Just as you wouldn’t send your kids to school without the right supplies, you wouldn’t expect them to learn about smart savings strategies without a few helpful tools.
Enter savings accounts. Although they might seem like mere parking spots for money, joint savings accounts for children can teach them about interest, fees and other important banking concepts. The joint ownership means parents manage the cash in that account until the child turns 18.
The first step, though, is finding a good account. Your best bet is likely a credit union or online bank, which tend to charge fewer fees and offer higher interest rates than big banks.
Here are a few tips for finding the best place for kids to save cash.
Ignore marketing gimmicks
A good kids’ savings account looks a lot like one you might open for yourself, with relatively high rates — think 1% and up —and no monthly fees.
Some banks offer accounts that are explicitly marketed as savings accounts for kids. Most are mediocre, carrying monthly fees and low rates while providing few educational tools. And if you decide to hold off on opening your child’s first savings account until he or she is 15 or 16, a standard account would be a better fit.
If you’re interested in tools that will help your child learn about finance, consider visiting online resources, such as those offered by MyMoney.gov, which is part of a federally backed initiative to boost financial literacy. This website offers activities that touch on topics such as money management and the basics of coins and currency, which can complement the features your savings account might offer.
Look for tools to track saving and spending
You’ll want to see your kid’s funds grow, not get eaten away by recurring fees. You’ll also want your child to track those funds and learn how to manage money.
Many online banks let you create savings goals and offer calculators to help you track the interest you earn, which can serve as a good introduction to the benefits of compound interest.
Exploring these features with your child on online bank sites can also be educational. The process of hunting down a good account highlights the values of patience and persistence when looking for money-related products, as many of the options you initially encounter might not be very good. That’s a skill your child can use in the future when selecting other financial tools, including credit cards and loans.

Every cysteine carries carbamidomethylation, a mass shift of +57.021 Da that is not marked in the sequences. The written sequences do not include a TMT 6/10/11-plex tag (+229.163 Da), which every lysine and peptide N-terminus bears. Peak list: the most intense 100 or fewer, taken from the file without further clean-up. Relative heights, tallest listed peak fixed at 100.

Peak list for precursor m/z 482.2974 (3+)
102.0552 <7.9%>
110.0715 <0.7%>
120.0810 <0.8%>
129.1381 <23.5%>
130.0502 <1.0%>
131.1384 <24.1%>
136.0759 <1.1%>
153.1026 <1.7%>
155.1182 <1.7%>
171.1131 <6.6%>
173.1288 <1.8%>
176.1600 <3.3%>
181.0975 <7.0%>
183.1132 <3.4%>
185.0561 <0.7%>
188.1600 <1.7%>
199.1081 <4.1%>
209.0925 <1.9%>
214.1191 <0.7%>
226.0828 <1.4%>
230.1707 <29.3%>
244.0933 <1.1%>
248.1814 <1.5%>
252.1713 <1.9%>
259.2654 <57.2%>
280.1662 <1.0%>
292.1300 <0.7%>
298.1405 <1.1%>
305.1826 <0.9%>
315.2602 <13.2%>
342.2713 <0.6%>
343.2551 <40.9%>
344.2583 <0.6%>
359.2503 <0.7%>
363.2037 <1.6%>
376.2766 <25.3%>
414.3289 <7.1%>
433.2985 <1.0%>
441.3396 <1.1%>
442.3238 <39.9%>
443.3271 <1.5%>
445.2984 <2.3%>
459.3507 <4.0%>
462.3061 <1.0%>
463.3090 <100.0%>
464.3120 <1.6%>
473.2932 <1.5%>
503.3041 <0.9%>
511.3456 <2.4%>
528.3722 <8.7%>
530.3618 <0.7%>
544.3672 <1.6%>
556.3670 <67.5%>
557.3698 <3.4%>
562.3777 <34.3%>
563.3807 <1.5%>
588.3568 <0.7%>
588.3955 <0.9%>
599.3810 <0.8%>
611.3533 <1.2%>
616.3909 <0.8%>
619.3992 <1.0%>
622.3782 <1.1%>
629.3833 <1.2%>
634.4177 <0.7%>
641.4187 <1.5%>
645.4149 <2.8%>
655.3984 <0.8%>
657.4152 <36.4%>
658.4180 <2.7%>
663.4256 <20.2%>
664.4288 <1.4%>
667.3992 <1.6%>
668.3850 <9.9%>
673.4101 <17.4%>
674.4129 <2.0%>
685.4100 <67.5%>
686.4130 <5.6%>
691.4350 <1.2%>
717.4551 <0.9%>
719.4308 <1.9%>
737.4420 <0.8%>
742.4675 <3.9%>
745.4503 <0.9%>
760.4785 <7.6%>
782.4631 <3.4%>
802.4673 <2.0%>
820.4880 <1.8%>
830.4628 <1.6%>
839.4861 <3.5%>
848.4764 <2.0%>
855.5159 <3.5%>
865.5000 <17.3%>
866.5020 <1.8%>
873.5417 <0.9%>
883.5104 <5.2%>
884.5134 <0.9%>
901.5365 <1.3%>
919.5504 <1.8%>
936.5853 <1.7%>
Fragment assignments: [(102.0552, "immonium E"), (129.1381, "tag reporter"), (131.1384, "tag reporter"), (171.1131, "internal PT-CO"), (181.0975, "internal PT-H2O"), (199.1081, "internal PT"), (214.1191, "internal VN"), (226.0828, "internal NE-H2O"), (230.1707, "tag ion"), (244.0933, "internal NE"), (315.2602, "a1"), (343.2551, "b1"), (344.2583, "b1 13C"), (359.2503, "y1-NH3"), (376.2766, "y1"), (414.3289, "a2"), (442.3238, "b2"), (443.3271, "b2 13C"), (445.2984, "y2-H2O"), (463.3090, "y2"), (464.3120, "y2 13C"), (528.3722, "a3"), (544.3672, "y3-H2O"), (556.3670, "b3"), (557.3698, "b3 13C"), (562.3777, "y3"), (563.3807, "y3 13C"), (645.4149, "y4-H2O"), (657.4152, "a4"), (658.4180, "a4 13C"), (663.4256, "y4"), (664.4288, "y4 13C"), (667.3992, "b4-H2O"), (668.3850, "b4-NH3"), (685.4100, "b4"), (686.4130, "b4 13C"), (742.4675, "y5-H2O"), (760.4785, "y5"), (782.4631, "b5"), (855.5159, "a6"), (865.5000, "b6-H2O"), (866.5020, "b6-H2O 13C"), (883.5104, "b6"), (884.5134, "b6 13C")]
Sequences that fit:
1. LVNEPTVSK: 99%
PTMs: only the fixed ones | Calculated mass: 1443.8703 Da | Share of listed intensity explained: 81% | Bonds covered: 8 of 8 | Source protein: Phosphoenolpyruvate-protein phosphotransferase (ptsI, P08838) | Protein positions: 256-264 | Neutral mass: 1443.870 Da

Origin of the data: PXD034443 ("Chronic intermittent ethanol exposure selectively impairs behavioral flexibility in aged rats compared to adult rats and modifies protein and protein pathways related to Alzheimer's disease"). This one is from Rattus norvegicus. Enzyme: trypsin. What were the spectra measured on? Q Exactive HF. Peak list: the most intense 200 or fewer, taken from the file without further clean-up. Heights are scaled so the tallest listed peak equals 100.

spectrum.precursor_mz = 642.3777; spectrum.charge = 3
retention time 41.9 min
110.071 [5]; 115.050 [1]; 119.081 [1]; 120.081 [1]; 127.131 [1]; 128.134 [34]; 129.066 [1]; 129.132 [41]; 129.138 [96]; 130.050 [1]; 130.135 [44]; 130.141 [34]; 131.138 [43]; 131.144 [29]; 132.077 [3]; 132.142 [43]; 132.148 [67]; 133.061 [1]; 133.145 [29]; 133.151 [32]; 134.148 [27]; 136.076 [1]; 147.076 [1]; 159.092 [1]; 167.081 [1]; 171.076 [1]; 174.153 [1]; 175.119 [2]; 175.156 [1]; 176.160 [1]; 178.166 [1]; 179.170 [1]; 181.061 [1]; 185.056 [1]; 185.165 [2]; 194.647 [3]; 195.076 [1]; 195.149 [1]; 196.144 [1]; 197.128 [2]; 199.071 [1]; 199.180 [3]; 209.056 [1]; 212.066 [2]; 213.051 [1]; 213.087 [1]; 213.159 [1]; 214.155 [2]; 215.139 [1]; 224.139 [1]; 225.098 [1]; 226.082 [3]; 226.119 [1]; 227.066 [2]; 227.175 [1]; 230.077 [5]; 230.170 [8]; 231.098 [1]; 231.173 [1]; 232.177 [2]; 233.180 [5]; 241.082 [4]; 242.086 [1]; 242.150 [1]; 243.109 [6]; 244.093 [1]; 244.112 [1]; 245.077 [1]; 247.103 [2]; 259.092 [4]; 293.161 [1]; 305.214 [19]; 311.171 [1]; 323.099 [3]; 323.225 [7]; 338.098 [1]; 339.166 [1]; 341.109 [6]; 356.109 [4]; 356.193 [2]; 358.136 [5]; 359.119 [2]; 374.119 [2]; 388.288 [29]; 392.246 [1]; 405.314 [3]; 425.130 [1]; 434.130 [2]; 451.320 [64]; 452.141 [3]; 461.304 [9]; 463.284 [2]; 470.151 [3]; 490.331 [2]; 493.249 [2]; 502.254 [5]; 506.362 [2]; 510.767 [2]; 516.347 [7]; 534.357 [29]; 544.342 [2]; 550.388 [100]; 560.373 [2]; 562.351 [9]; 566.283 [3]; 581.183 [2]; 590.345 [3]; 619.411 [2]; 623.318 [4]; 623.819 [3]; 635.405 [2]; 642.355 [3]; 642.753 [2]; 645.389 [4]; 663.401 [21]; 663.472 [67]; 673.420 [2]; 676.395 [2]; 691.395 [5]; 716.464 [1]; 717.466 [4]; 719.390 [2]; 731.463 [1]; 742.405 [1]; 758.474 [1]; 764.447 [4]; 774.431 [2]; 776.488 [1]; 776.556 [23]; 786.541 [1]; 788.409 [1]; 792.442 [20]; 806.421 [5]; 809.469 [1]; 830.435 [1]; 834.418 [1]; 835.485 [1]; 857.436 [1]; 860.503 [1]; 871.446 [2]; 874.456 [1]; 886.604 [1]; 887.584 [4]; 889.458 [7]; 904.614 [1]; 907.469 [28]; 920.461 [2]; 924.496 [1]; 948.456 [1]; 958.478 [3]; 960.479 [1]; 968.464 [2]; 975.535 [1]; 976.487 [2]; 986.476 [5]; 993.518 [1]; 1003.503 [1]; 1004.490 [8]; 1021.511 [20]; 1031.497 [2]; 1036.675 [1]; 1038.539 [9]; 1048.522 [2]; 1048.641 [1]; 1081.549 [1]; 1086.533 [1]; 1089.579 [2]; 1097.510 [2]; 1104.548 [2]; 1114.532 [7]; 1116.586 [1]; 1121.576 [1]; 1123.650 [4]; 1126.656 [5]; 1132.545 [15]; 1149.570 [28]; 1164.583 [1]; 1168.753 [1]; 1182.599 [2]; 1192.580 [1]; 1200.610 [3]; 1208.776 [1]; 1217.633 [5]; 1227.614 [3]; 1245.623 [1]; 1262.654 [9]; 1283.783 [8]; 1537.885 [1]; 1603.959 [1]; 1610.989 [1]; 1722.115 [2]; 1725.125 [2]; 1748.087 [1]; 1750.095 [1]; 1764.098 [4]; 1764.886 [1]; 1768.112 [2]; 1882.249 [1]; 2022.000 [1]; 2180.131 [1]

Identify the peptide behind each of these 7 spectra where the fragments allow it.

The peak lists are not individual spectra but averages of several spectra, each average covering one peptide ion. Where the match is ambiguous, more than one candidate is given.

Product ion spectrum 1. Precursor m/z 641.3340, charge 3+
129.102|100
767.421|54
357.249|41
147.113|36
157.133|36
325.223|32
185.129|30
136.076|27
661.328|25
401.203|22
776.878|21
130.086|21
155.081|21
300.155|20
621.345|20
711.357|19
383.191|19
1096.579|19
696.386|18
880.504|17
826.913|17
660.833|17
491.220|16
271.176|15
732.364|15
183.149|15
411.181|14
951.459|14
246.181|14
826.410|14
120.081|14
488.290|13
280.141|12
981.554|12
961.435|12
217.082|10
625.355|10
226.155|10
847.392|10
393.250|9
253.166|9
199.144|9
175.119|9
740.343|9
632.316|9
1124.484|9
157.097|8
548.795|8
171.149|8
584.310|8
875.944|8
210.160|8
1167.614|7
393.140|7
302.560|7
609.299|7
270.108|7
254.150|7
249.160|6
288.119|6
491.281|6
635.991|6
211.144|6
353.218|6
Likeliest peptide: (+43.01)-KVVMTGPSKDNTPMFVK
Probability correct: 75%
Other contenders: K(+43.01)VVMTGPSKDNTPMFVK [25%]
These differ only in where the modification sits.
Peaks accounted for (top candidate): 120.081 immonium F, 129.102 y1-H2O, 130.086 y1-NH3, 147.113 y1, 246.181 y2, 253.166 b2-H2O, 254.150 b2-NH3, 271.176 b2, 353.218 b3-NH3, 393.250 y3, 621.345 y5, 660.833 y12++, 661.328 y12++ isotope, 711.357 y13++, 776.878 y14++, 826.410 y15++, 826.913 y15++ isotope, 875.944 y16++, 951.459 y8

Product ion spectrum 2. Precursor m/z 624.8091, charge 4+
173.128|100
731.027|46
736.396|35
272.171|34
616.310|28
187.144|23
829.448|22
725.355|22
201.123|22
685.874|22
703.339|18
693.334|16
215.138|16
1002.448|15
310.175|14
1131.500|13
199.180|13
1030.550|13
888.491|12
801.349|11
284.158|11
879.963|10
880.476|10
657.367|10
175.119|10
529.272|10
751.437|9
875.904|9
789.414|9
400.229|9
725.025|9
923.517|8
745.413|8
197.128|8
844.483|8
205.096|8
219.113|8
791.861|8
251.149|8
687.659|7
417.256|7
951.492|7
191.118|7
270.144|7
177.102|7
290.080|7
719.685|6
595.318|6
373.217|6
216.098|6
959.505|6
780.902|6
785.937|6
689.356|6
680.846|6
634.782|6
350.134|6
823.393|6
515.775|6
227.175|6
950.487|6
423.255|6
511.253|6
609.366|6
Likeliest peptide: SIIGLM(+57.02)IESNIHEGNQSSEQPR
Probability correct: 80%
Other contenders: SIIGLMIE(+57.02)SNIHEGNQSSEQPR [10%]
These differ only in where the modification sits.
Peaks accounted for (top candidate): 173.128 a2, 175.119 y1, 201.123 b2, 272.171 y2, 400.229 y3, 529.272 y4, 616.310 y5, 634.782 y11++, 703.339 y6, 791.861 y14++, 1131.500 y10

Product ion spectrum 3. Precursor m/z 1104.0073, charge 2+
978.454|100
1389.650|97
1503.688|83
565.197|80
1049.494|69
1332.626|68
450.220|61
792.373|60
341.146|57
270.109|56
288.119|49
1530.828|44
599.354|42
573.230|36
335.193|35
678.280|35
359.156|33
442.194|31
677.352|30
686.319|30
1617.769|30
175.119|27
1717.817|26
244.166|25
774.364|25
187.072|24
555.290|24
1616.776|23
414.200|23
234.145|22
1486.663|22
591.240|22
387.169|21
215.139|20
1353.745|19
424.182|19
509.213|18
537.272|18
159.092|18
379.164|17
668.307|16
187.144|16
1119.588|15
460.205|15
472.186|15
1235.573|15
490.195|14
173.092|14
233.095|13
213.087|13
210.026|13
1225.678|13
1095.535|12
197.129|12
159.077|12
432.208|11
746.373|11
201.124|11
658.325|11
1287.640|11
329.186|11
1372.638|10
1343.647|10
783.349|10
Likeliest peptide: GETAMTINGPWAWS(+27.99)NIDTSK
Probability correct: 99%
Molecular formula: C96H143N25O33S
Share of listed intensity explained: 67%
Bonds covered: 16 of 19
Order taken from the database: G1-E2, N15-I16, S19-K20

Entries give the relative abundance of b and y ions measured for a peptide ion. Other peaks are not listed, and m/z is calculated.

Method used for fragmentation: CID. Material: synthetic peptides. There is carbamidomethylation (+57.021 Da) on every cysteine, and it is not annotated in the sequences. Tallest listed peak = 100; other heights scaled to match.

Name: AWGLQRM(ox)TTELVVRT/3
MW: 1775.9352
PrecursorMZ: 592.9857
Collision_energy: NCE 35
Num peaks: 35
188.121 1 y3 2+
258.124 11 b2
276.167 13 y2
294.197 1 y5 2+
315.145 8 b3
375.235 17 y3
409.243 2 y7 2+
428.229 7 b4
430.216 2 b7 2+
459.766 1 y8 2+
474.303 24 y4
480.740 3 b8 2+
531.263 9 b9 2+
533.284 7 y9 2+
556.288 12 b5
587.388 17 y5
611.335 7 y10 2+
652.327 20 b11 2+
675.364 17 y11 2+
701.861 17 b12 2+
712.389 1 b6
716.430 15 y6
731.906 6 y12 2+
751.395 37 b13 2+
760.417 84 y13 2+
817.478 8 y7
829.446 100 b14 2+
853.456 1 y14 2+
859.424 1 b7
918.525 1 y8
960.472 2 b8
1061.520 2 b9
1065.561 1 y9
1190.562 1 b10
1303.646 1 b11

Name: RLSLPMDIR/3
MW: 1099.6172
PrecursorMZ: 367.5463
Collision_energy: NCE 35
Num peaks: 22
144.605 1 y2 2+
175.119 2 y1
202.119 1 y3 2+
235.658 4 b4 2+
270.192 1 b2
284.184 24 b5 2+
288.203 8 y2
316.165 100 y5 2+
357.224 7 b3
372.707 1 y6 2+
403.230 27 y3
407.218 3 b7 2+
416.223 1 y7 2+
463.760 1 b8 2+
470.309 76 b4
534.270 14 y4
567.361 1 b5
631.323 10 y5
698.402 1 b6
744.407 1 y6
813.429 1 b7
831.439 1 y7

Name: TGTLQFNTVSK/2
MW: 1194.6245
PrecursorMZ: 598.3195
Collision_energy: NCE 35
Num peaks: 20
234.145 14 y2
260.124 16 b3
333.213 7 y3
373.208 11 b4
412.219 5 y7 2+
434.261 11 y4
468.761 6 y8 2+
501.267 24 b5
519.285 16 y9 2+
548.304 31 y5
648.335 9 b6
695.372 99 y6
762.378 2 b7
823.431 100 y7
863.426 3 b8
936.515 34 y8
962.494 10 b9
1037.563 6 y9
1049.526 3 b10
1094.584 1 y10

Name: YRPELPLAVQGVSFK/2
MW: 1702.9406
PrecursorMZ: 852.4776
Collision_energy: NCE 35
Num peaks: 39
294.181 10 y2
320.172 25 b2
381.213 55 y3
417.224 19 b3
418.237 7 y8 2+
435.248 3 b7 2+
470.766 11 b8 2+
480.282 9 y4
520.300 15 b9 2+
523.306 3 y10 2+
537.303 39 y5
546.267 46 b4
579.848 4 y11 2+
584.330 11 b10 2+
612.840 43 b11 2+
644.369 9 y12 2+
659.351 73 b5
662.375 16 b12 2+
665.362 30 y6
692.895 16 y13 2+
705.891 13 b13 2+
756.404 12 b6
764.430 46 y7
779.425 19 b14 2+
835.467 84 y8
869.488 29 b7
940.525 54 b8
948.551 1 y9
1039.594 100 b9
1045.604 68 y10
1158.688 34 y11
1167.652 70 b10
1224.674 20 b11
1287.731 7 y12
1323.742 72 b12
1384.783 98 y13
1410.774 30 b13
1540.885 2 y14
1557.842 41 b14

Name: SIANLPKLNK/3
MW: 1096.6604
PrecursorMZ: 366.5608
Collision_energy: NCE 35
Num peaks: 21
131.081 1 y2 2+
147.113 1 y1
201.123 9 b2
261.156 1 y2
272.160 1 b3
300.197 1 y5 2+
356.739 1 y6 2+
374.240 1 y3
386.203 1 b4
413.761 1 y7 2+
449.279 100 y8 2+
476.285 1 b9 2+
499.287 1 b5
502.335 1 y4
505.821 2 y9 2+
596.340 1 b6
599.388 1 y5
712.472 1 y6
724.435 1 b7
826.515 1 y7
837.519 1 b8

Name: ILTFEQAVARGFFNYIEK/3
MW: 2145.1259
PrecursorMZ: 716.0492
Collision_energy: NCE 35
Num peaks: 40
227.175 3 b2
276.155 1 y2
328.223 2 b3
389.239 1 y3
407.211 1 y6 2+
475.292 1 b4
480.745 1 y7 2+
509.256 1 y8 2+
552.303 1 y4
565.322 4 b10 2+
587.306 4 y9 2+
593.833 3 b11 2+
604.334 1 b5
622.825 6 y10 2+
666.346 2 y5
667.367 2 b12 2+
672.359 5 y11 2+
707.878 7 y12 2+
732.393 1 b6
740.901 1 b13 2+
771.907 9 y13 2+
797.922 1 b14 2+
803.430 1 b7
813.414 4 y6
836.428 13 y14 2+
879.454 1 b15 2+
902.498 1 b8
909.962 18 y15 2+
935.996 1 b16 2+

Consider the benefits of branches
Credit unions have their own strengths: Some offer high rates on standard savings accounts, and visiting a physical branch can make the process of setting aside money more tangible.
Depositing cash into a savings account in person and then withdrawing it for a fun purchase later underscores the value of delayed gratification. The earlier children can understand that concept, the better.
Other savings options
Although savings accounts can be a good way to introduce kids to the principles of setting aside money, these products shouldn’t be the main way you save for important expenses, such as college.
For that, you’ll be better served by a 529 plan. These products are tax-free investment vehicles you can use to pay for certain higher education expenses, such as tuition and textbooks.
But when it comes to socking away your child’s allowance and letting those funds grow — however slowly — an account that limits fees and pays high rates will serve them well.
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Tony Armstrong is a staff writer at NerdWallet, a personal finance website.